NJC: Automate The Clerks After Sacking The Justices. | Independent Newspapers Limited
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NJC: Automate The Clerks After Sacking The Justices.

Posted: Oct 12, 2016 at 7:12 pm   /   by   /   comments (0)

By Bob MajiriOghene Etemiku

In contemporary political philosophy, John Rawls is the last man standing on the idea of justice. He said that justice is akin to the processes involved in the distribution of the goods of life. By ‘goods’, Rawls is generally referring to a lot of the things which you and I will reasonably desire to have: prosperity, a good life and control of the instruments in the society that promote the good life. But there can be no society wherein these goods have ever been equitably distributed. And the reason why these goods are not evenly distributed depends on ‘what principles of justice are reflected in the system of rights, laws, processes, and positions which help society function’.

Societies are not usually the same. Some are based on the utilitarian philosophy of life while others strive towards the concept of perfectionism. In Utilitarian societies, citizens get a feel that their welfare is adequately catered for. That is not the same case with perfectionist societies like Nigeria where justice or a semblance of it prevails only after the common man has been sacrificed for the benefit of the aristocracy. I must quickly clarify this: in the four years that I worked as a paralegal, I was to discover through my interactions with some of the finest lawyers in Nigeria that there is a lot of law without any corresponding justice. On one of those interactions, I wanted to find out why our laws would punish a man severely for stealing N100 to eat but slap a ‘big man’ on the wrist with a paltry fine if he steals billions. I found out that most of those who are alleged to have stolen a lot of money from us know the law and know that the law backs them. So why would they want to change or amend a law which backs them? As we speak, 15 ex-governors, 4 ex-ministers, 12 ex-public servants, and several business people are alleged to have pilfered over N1.3trillion ($424billion) in less than 20 years. That amount of money build 36 state of the art hospitals for children in the 36 states of Nigeria in less than 10 years.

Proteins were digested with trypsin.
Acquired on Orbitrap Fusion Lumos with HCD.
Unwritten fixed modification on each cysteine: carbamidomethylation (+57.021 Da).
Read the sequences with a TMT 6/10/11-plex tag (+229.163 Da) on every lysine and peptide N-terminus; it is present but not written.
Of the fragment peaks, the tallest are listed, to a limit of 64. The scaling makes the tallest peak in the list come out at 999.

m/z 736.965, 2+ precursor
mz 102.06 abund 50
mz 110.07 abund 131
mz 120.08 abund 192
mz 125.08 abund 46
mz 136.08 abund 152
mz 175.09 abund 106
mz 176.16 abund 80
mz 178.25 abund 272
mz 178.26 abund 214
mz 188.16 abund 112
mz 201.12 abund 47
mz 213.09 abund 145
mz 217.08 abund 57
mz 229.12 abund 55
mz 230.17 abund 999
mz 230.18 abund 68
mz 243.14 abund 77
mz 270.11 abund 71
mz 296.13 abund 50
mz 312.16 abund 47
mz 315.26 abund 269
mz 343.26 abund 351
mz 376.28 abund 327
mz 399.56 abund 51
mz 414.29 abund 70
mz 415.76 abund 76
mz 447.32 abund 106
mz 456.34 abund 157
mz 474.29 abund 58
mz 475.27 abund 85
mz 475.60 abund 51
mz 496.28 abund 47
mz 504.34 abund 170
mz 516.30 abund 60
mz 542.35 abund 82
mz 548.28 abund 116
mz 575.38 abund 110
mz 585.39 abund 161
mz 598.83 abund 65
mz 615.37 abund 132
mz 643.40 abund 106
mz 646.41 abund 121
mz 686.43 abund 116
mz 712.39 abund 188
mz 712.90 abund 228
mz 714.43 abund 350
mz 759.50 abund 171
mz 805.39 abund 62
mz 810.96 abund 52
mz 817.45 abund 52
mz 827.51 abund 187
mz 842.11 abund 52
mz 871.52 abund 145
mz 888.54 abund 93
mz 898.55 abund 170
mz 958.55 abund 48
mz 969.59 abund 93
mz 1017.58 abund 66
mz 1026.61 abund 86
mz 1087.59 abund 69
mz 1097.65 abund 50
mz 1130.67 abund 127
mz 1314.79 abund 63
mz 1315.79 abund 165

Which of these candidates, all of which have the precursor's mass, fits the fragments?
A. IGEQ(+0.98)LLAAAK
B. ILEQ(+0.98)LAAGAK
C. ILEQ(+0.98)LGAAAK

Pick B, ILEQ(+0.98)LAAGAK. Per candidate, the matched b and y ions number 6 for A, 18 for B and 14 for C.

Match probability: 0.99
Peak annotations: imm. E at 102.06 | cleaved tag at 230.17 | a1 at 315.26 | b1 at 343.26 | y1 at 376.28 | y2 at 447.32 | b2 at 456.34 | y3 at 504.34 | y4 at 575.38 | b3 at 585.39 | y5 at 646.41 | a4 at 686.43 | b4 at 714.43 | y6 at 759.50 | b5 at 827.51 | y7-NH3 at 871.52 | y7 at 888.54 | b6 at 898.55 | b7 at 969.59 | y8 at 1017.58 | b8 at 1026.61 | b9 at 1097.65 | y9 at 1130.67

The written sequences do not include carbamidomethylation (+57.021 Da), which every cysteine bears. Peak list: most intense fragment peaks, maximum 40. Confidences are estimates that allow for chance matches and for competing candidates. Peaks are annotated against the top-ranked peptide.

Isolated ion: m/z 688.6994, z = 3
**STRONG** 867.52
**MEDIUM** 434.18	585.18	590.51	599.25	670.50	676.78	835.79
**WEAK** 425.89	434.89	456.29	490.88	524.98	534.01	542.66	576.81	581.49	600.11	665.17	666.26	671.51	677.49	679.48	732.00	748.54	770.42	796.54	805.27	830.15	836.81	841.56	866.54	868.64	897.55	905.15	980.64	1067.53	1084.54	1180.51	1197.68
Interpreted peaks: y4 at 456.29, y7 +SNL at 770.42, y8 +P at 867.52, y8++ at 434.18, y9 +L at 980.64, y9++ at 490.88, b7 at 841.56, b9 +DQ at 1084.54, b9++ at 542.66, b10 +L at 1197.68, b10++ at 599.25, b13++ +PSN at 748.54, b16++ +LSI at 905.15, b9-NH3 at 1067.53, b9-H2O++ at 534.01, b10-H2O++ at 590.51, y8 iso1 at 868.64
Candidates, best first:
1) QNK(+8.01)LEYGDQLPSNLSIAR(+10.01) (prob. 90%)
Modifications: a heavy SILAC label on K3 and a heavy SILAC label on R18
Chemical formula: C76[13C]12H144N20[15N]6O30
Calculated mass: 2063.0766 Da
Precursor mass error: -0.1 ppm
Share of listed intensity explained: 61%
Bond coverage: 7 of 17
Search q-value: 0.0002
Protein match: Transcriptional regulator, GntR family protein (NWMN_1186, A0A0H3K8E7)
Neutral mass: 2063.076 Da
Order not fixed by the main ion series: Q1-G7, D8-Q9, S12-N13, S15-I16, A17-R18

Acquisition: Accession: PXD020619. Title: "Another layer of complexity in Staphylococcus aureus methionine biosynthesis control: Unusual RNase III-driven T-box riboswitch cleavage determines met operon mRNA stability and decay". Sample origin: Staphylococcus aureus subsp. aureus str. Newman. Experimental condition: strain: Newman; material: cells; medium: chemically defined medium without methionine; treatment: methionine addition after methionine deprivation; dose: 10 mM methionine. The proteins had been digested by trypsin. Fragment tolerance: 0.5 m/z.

But justice on its own is an abstract concept which relies on character and stellar disposition. Justice needs justices. That is why when the National Judicial Council, NJC, recently recommended the sack of three justices for offences ranging from abuse of office and acceptance of bribes to dispense justice, the world took notice. Before that incident, Nigerians had been inundated with several curious cases of conflicting judgements and counter judgements. Most of us with relationships with the purveyors of the law were struck numb. We couldn’t really fathom what the heck this was all about.  Even though my good friend Chima Okereke strenuously attempted to lecture me why there were conflicting judgements in the Enugu governorship election tribunal, the whole thing still didn’t make sense. Why would a judgement dispensed by a learned judge who has not erred in law and facts not stand in another jurisdiction, if indeed the law is the law?

Therefore, my struggle to make common sense of the shenanigans that were playing out in the judiciary with Enugugate brought the case of the wisest chap in the Holy Bible to fore.  As king, he was judge between two women who claimed ownership of a baby. I am sure that it was how he dispensed with that case was why he earned the wisest-man-who-ever-lived sobriquet. But who today can apply that kind of wisdom and get judgement and justice?  And so, if the sack of the learned chief justices has generated the kind of interest it has, I suggest that we also need to focus on the men and women who man the systems wherein the judges, lawyers and justices work. Let me tell you a story: as paralegal, part of my job involved filing briefs. A typical day for me involves serving the other party our brief, a ruling or judgement and filing briefs at court. In that position, I met many court clerks and bailiffs who will refuse to serve the other party my brief unless I grease their palm, or pay them a tithe. Now, that shouldn’t be a problem but what I found out is that a lot of these clerks and bailiffs know the facts of your brief and would be asking you to pay up based on the fee which your principal is assumed to have collected from a client. A court clerk sees nothing wrong in taking money from a lawyer to sex up the process in favour of whomsoever he collects a tithe.

So I suggest that as we focus on the Bar and Bench with a view to sanitize the judiciary, we must also beam our searchlights on those who have helped the system go the way it is. One of the reasons why so many high-profile corruption cases are still in limbo is that there is a human and Nigerian factor in the way of these cases. Let the present administration replicate what the Abuja High Court in Maitama is trying to do – rather than rely on the clerks, it has developed an online filing of briefs wherein at the touch of a button, you are able to know the facts of a case – the Judge, the prosecuting and defence counsels, and all other extenuating circumstances surrounding the case.


Etemiku writes from Benin City